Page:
* executes MyThread!
        */
       public synchronized void setResult (Object result)
       {
          // do something with the result
       }
       public void createThread ()
       {
          MyThread t = new MyThread();
          t.setReceiver (this);
          t.start();
       }
    }
    
    
    public class MyThread extends Thread
    {
       private MyInterface receiver;
       public void setReceiver (MyInterface receiver)
       {
           this.receiver = receiver;
       }
       public void run ()
       {
          Object result = compute ();
          receiver.setResult (result); // callback
       }
       private Object compute ()
       {
          Object result = null;
          // do some heavy computing...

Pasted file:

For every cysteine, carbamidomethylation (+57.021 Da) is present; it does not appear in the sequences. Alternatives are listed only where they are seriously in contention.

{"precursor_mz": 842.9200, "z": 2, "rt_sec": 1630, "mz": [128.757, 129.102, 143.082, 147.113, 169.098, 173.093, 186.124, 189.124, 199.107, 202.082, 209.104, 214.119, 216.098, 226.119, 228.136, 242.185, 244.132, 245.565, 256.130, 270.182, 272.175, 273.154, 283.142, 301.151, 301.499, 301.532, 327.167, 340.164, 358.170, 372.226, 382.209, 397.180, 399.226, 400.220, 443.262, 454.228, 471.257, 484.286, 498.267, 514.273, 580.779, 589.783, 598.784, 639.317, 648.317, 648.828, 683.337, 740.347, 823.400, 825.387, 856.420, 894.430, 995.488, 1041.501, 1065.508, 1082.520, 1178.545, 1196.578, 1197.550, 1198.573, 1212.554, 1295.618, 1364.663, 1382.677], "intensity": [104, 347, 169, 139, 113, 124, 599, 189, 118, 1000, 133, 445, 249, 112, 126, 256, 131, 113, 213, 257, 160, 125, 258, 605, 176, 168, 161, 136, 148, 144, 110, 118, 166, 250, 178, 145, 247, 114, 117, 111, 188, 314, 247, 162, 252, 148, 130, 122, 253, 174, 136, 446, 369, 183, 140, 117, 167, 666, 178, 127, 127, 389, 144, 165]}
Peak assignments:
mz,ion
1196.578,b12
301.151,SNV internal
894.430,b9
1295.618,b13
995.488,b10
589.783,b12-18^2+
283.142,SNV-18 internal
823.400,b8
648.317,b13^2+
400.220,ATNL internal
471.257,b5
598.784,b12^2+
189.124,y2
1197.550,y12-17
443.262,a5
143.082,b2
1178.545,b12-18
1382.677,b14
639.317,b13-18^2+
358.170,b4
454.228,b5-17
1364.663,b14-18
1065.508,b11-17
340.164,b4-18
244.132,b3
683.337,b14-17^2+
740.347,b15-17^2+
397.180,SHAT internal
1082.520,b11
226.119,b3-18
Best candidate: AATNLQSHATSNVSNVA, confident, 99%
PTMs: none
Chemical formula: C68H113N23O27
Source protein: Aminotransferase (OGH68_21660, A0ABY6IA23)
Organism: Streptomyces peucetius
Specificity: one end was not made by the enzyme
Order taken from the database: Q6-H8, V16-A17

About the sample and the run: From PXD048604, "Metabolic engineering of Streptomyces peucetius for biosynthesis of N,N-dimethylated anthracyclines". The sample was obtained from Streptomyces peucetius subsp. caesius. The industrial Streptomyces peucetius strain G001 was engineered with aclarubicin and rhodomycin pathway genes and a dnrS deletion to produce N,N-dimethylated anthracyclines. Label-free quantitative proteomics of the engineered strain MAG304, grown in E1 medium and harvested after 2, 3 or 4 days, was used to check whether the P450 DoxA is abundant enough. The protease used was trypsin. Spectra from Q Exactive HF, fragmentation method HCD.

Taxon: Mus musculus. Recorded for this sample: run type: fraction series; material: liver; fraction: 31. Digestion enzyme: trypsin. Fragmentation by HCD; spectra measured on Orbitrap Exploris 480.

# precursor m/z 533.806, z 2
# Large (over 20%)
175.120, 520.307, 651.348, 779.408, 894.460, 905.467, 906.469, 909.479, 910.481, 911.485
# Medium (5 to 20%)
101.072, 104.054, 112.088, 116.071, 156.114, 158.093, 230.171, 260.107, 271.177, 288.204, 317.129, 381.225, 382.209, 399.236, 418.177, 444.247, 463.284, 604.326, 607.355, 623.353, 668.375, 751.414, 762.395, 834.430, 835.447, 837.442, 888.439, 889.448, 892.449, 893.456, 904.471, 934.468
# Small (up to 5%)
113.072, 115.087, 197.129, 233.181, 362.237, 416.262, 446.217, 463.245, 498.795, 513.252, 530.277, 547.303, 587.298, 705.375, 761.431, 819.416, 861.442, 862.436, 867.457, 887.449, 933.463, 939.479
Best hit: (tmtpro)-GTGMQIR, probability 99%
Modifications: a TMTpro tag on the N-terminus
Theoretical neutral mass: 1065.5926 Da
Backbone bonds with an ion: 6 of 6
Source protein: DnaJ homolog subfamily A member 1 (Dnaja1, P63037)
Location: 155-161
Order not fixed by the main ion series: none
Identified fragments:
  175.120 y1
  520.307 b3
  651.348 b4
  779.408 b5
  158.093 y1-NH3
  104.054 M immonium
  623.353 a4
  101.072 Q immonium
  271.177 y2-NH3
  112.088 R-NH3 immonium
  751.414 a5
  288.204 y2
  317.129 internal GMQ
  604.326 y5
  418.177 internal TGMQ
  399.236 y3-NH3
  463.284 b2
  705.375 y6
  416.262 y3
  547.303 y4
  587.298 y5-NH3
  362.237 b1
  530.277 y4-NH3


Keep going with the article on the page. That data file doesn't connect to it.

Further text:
return result;
       }
    }
    

    Remark: It is not always necessary to define a separate interface. The MyClass object itself can be passed as a parameter to the callback method:

        public void setReceiver (MyClass receiver)
        {
            this.receiver = receiver;
        }
    
    Using an interface has the advantage that the interface encapsulates the callback. This means that the receiver is less tightly coupled to the class that produces the result.


    Events

    Events are a well-known pattern, which is also known as Publisher/Subscriber. The main feature of the event strategy is that the result is wrapped into a subclass of java.util.EventObject. Events are much like a variation of the callback strategy. However, events can be multicasted to any number of interested classes.

    Participants